The dictionary defines ageism as: “prejudice or discrimination on the basis of a person’s age”.
Strictly speaking, this could be bias of any age. But it is mostly directed at older people. And,I’ve experienced it myself.
Years ago, when I was 52, I started online dating…again. I was in great shape, looked good and felt even better. Putting up several headshots and full body photos I completed my profile on Match.com.
I felt confident that I would be getting many emails, winks and requests to chat right away. But instead, what I got was crickets. Well, except for the occasional 70+ year old gentleman searching for love after the death of his wife.
Or worse, the 21-year-old looking for a MILF hookup.
But the men in my age group were completely absent. When I asked a male friend of mine to look at my profile to see what I was doing wrong, he immediately said, you posted your age as 52.
When I said, “yeah, that’s because I am 52”, he said, “50 is the cut-off”. I knew exactly what he was talking about. Match has search criteria, and part of that is age group.
I fit into an age group that was older than desired by most men my age. Following his advice, I changed my age to 48. I left everything else the same. Everything.
Within minutes of changing my age, I started getting inquiries.
I met several men over the next few months, and I asked every one of them what the cut off age was in their search criteria. They all said 50 was top. They also all had a lower age range of 21.
These are men 45-60.
How are we to compete with that except to lie about our age?
I ended up meeting John through online dating, who happens to be five years younger than I am. I told him right away that I lied on my profile, and that my real age was 52. He said he didn’t care at all.
But when I asked him if he had an age limit on his search criteria, he admitted that yes he did, and yes it was 50. We would never have met if I hadn’t lied. We ended up together, and happy, but I still experience ageism at times, when we are together.
For instance, one of his buddies had no idea I was 5 years older, and when he found out, he said, “Wow, good for you!” to my husband. Like he deserved a medal for marrying an older woman!
We are bombarded by a society set on putting us in our place.
And that place is to label us as “old”. Don’t wear jeans after 50, hair and make-up must be “age appropriate”, you need to “act your age” and letting your gray hairs show, was a sure sign a woman had “let herself go”.
I found myself searching for a new job at age 56 and was getting nowhere fast. As soon as I took my age off all of my online profiles and my resume, I started to get responses back from my inquires.
And if an agency interviewed me, they would do everything they could to find out my age without coming right out and asking me. I became a master of the vague non-answer.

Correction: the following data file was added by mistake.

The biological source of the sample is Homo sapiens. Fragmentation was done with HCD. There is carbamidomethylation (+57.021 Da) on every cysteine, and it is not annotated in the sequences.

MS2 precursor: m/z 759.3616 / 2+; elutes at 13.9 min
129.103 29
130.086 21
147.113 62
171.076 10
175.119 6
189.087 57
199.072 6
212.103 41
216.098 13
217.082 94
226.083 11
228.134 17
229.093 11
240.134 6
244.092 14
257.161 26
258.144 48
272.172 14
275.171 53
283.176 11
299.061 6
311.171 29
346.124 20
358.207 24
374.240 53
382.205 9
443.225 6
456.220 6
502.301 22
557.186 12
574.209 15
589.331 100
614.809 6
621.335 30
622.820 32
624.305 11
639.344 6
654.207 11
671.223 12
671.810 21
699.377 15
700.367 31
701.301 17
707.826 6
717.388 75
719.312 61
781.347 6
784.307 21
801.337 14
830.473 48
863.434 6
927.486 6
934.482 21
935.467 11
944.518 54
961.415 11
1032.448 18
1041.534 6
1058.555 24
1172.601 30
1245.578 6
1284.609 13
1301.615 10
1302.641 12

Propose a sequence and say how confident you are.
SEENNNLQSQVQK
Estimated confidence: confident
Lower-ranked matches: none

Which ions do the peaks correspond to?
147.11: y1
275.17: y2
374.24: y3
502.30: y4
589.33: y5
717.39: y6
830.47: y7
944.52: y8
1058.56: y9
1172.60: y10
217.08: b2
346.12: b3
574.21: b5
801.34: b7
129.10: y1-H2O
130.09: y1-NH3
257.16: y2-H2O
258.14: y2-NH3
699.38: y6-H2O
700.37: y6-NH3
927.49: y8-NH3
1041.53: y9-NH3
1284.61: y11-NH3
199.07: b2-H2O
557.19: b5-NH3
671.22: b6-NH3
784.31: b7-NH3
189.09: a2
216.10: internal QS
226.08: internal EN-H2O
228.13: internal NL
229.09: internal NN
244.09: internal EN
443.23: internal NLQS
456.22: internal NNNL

Luckily I was finally interviewed for a position by a woman who is older than I am. We hit it off immediately, and I got the job. I spoke with her a few months into the position about age and ageism.
She said because of her age and experience, she knew this position called for a more “seasoned” individual. She guessed my age to be close to hers, but never asked. I felt lucky that I was not only interviewed by a woman, but also an “older” woman.
We are assulted with ageist remarks so much that they have become the norm. Add sexism to the mix and it’s even worse for us ladies. Men somehow get distinguished when they get older, wearing their salt and pepper hair like a badge of honor. But we are constantly hit with imagines and ads telling us to “look younger”.
I don’t want to have to look younger to be accepted!
So, what do we do about this, ladies? The good news is things are already starting to change…slowly. There is an entire gray-movement out there of beautiful women not only embracing their gray hairs, but flaunting them too.
It has always been perfectly acceptable for a man to have gray hair, and it’s even considered ‘distinguished’. Not so much with women.
But we are slowly taking over and letting our own silver shine, and there’s no stopping us. I joined the gray revolution and I’m happy I did. However, when my granddaughters saw me, they asked why my hair was getting white, and if I was going to die soon.
They never asked their grandfather that.
We need to change these ideals in our children, so when they grow up, it will be just as “normal” for Grandma to have white hair as it is for Grandpa. Ageism is a learned agenda that carries on from one generation to the next.
We can’t redefine ageism in the dictionary, but we can redefine our attitude towards aging.